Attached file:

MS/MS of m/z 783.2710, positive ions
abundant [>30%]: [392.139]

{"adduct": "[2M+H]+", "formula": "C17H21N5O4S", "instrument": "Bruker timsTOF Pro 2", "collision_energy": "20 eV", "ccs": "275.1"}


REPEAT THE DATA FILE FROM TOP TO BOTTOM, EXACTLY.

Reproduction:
MS/MS of m/z 783.2710, positive ions
abundant [>30%]: [392.139]

{"adduct": "[2M+H]+", "formula": "C17H21N5O4S", "instrument": "Bruker timsTOF Pro 2", "collision_energy": "20 eV", "ccs": "275.1"}